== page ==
Meanwhile, my two eggs were cooking. I got them out at the appropriate time, used that colander I mentioned before to hold the eggs while I ran cold water over them, and then carried on with cooking the rest of the meal while the eggs just sat there. I eventually moved them out of the colander when I needed to use it for the gnocchi. (More on the eggs later.)
Anyway, the rest of step one and two was pretty easy. On to step 3.
Step 3 –
Browning butter. I don’t think I have ever purposefully done this in my life. I think I did it right this time? I was iffy on the whole thing. They said be careful not to burn the butter, so I definitely didn’t do that, but I think when I was eating it, it tasted way too slick and buttery.
This was straight-forward. Add squash and almonds. Squeeze the lemons in. Okay, that’s easy enough. Stir for a couple of minutes, sure. I got that. I like that Blue Apron gives you the time and some other cues like “until the almonds are fragrant”. That cue is great, but how do I know what a fragrant almond is? I just relied on the time.
Step 5 –
The gnocchi(s) weren’t (wasn’t?) floating at the end of 3 minutes, so I left them in there until they started floating. Thanks for telling me about the floating thing, Blue Apron. I’ve never boiled gnocchi before so I had no idea what I was doing. When I got around to eating the meal they seemed doughy, but not awful I guess.
So the combining of things was actually pretty easy with the exception of (and here we have to go back to step 1) peeling soft boiled eggs. Guess what, it’s not easy. I mean, you can get the shell off if you want to, but I found that big chunks of the egg whites were coming off with it. My egg came out all misshapen.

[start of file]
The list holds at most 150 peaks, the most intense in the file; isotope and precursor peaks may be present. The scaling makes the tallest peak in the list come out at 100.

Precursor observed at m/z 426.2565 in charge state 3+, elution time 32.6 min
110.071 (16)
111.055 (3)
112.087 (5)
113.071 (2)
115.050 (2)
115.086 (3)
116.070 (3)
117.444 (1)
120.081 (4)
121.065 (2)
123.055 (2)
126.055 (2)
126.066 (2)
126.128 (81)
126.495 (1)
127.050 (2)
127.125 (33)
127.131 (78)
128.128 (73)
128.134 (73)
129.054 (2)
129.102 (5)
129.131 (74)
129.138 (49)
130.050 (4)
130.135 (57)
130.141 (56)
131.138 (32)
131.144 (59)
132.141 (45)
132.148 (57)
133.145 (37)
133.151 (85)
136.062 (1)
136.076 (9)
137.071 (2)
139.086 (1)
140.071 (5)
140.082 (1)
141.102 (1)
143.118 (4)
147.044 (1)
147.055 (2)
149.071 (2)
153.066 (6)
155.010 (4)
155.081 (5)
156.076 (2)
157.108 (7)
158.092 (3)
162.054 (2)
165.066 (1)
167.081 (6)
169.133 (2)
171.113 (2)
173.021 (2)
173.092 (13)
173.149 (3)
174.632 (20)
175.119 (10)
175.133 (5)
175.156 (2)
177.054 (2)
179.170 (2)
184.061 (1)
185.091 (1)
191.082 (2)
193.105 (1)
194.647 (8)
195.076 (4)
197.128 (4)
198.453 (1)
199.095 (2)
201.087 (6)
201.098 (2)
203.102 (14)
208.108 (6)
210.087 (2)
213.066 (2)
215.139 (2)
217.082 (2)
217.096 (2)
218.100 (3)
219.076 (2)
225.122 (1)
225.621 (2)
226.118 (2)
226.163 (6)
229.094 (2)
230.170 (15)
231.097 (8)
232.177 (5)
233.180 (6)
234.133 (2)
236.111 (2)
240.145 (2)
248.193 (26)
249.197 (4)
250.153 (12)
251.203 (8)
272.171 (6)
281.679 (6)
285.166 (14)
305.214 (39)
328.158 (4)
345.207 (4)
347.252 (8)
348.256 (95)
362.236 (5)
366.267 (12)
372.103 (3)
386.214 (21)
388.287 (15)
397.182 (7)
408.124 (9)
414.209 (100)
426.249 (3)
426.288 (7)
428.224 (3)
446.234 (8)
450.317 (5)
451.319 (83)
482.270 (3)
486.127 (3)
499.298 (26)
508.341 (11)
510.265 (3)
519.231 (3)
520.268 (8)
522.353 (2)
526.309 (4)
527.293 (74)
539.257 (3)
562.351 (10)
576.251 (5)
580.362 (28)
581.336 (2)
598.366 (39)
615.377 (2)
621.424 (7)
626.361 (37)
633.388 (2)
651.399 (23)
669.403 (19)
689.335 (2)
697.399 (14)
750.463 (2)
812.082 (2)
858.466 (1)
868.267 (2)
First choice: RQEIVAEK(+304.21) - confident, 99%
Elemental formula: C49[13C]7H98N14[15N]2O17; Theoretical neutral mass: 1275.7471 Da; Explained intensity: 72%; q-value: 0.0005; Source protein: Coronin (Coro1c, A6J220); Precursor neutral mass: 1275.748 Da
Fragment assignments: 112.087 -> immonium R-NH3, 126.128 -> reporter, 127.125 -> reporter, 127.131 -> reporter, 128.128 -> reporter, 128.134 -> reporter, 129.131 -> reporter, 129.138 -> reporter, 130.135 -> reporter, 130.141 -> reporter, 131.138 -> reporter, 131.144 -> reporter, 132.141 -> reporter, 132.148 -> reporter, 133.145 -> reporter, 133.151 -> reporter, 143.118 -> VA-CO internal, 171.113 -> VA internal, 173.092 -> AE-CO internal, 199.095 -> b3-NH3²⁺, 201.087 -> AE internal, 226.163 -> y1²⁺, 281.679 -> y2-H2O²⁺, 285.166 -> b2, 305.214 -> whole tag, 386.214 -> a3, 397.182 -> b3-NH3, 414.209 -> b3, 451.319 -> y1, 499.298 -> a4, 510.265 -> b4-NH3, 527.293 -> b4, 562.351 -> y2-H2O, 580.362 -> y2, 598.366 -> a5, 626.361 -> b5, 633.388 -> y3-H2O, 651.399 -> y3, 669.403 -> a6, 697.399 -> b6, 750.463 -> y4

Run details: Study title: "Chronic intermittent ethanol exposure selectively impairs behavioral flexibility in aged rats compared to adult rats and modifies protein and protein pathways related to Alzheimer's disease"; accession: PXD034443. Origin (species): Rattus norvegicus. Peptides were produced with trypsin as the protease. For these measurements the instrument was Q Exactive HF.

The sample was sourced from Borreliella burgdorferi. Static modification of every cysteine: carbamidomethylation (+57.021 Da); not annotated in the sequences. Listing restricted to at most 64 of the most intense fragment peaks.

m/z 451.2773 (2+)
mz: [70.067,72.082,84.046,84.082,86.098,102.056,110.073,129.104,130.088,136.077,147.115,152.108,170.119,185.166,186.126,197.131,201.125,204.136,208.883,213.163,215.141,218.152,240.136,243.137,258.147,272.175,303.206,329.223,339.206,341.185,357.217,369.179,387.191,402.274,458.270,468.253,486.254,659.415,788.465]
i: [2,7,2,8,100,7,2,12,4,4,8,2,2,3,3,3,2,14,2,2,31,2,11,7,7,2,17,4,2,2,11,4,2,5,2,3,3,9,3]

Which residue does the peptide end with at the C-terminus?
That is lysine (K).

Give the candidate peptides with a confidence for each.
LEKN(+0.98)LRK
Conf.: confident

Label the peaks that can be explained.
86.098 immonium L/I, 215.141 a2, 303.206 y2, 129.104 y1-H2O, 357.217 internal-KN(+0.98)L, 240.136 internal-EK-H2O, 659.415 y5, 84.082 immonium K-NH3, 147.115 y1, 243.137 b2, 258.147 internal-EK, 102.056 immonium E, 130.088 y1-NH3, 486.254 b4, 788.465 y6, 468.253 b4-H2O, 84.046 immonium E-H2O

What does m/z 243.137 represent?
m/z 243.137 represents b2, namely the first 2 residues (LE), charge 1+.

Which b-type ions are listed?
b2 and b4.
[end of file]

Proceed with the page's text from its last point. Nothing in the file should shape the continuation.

Here’s the end result of my meal:
It doesn’t look so bad, but go ahead and compare it to their pic:
The whole thing tasted okay. The gnocchi was kinda doughy, but I guess that’s how it’s supposed to be. And it was pretty damn buttery. I’m a guy who likes to eat buttery food and I feel like this was a little over the top for me. I think maybe I should’ve added some oregano, also. It needed some type of extra seasoning.
What’s good about it: I think the convenience lies in the fact that all the stuff is portioned out for you and you don’t have to make a decision as to what to cook that week. Also the easy to follow steps are written so that a person like me who’s never cooked that much at all before can follow it.
What they don’t tell you: you might need more than one knife. You’ll need a big cutting board and things to hold the chopped up food in. Also, you’ll have a bunch of random things in your fridge. There’s a ton of random packets with names of the other meals in there. I had to also put some left overs in the fridge and find ways to do things that I never do, like store small amounts of chopped parsley. And don’t forget: a HUGE box. Seriously, if people freak out about k-cups, this is going to quickly get out of hand.
This meal was okay. I’ll see if the other ones are any good.